from the District Court of Burleigh County, South Central
Judicial District, the Honorable Gail Hagerty, Judge.
IN PART, REVERSED IN PART, AND REMANDED.
Spencer K. Curtiss (on brief), self-represented, defendant
Rebecca L. Curtiss, plaintiff, no appearance.
1] Spencer Curtiss appeals from the district court Third
Amended Judgment modifying his parenting time and its order
denying his motion to reconsider. We remanded to the district
court for further findings and retained jurisdiction under
N.D.R.App.P. 35(a)(3). We conclude on remand the district
court made adequate findings to support its decision to
suspend visitation of D.C., but that the findings suspending
P.C.'s visits to the penitentiary are inadequate and are
not supported by the record. The district court's
judgment is affirmed in part, reversed in part, and remanded
for further proceedings.
2] Our prior decision in Curtiss v. Curtiss, 2016 ND
197, 886 N.W.2d 565, sets forth the relevant facts of this
case, which we repeat here only insofar as necessary to
assist in resolving the remaining issues.
3] Spencer Curtiss is incarcerated at the North Dakota State
Penitentiary. Rebecca Curtiss has primary residential
responsibility and, based on the stipulation between the
parties, Spencer Curtiss was to have parenting time every
other weekend at the state penitentiary supervised by Rebecca
Curtiss. In July 2015, Spencer Curtiss moved the district
court to enforce his parenting time, and Rebecca Curtiss
moved to suspend Spencer Curtiss's parenting time while
he is incarcerated. Rebecca Curtiss argued the visits to the
state penitentiary are harmful to the children.
4] The district court held a hearing on December 4, 2015, at
which Rebecca Curtiss and the children's therapist, Steve
Huebschwerlen, testified. The Third Amended Judgment entered
by the district court did not require the children to visit
Spencer Curtiss during his incarceration, unless they wanted
to visit and, in such instances, the parenting time must be
supervised by a counselor or therapist. Spencer Curtiss
appealed. While retaining jurisdiction under N.D.R.App.P.
35(a)(3), we remanded to the district court to make findings
of fact on whether there was a material change in
circumstances, whether suspended visitation is necessary
because visitation is likely to endanger the children, and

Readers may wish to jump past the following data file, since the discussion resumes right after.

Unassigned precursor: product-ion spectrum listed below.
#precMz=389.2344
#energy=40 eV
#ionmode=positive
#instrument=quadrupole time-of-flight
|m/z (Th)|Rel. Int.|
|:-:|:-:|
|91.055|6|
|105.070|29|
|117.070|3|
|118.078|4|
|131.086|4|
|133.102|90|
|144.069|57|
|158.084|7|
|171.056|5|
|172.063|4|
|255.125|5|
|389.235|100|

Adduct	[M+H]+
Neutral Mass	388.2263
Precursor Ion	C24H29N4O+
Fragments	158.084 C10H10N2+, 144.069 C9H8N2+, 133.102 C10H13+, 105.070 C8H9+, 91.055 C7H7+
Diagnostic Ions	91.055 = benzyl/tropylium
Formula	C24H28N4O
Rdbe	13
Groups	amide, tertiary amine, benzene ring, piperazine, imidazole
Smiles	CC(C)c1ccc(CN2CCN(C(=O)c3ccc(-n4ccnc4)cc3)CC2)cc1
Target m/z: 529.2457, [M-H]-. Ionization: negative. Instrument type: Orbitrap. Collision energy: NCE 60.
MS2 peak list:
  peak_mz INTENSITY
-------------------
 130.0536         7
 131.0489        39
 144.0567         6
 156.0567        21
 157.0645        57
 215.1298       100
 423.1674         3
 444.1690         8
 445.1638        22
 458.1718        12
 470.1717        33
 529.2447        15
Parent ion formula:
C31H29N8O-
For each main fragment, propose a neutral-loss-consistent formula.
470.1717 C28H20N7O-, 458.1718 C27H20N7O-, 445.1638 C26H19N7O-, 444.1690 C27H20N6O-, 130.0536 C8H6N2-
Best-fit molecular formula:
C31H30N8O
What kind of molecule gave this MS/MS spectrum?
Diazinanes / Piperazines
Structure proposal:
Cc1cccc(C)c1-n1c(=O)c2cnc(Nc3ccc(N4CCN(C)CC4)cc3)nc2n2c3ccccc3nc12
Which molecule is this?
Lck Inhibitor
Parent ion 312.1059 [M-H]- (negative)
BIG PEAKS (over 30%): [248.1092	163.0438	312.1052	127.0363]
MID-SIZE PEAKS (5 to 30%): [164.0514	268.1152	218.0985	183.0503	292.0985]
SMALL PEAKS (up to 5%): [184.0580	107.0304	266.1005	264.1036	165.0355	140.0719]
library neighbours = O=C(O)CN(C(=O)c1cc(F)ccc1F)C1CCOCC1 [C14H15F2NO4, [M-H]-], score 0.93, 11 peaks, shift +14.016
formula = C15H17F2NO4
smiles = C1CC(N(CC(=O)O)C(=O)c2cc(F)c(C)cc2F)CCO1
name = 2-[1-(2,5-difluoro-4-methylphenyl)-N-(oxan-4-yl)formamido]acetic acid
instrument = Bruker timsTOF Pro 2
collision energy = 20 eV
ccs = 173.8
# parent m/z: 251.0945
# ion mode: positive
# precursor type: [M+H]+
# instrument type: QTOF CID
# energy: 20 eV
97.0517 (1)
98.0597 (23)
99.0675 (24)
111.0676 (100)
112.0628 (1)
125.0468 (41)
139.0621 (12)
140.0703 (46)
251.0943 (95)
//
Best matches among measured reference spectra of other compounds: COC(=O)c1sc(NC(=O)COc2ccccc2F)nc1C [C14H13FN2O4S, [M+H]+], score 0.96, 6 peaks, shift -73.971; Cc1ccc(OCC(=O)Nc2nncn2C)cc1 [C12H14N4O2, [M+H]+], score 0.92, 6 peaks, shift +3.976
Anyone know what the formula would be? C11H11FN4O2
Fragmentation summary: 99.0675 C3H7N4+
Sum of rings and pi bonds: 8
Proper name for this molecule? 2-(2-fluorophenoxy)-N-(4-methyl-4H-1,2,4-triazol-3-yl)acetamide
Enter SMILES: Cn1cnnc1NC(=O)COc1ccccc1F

whether modification was in the best interests of the
children. Curtiss, 2016 ND 197, 886 N.W.2d 565. The
district court issued further findings of fact on October 27,
2016. This Court allowed the parties an opportunity for
further briefing following remand.
5] As we stated in Curtiss, 2016 ND 197, ¶ 12,
886 N.W.2d 565,
"Modification of parenting time proceedings are governed
by a standard established through case law."
Bredeson [v. Mackey], 2014 ND 25, ¶ 6, 842
N.W.2d 860 (citing Dufner v. Trottier, 2010 ND 31,
¶ 13, 778 N.W.2d 586). "'To modify parenting
time, the moving party must demonstrate a material change in
circumstances has occurred since entry of the previous
parenting time order and that the modification is in the best
interests of the child.'" Prchal [v.
Prchal], [2011 ND 62');">2011 ND 62, ] ¶ 11, [795 N.W.2d 693]
(quoting Dufner, at ¶ 6; see also
Simburger [v. Simburger], [2005 ND 139');">2005 ND 139, ] ¶ 13 [, ] [701
N.W.2d 880]). A material change in circumstances is important
new facts that have occurred since the entry of the previous
parenting time order. Prchal, at ¶¶ 11-12.
In Hendrickson v. Hendrickson, we recognized that
parenting time between a parent without primary residential
responsibility is presumed to be in the child's best
interests, and "a court should only withhold visitation
when it is likely to endanger the child's physical or
emotional health." 2000 ND 1, ¶ 21, 603 N.W.2d 896
(quotation marks omitted); see also Paulson v.
Paulson, 2005 ND 72, ¶¶ 19-22, 694 N.W.2d 681
(concluding the district court impermissibly delegated
authority to decide visitation to a third party when no
finding was made that unrestricted visitation is likely to
endanger the child's physical or emotional health). We
have further recognized that denying a parent without primary
residential responsibility parenting time with a child is
"'an onerous restriction, ' such that
'physical or emotional harm resulting from the visitation
must be demonstrated in detail' before it is
imposed." Hendrickson, 2000 ND 1, ¶ 21,
603 N.W.2d 896 (citing Johnson v. Schlotman, 502
N.W.2d 831, 835 (N.D. 1993)). Finally, when awarding or
modifying parenting time the district court "may not
rely solely on the child's wishes in visitation
enforcement and modification actions[.]" Votava v.
Votava, 2015 ND 171, ¶ 15, 865 N.W.2d 821.
6] It is not the wishes or desires of the parents, but rather
the best interests of the child that are paramount when
considering modification of parenting time. Seibold v.
Leverington, 2013 ND 173, ¶ 19, 837 N.W.2d 342.
Further, under N.D.C.C. § 14-05-22(2), the district
court must "grant such rights of parenting time as will
enable the child to maintain a parent-child relationship that
will be beneficial to the child, unless the court finds,
after a hearing, that such rights of parenting time are
likely to endanger the child's physical or emotional
health." A district court's decision regarding
parenting time is a finding of fact subject to the clearly
erroneous standard of review. Bredeson, 2014 ND 25,
¶ 5, 842 N.W.2d 860. "A finding of fact is clearly
erroneous if there is no evidence ...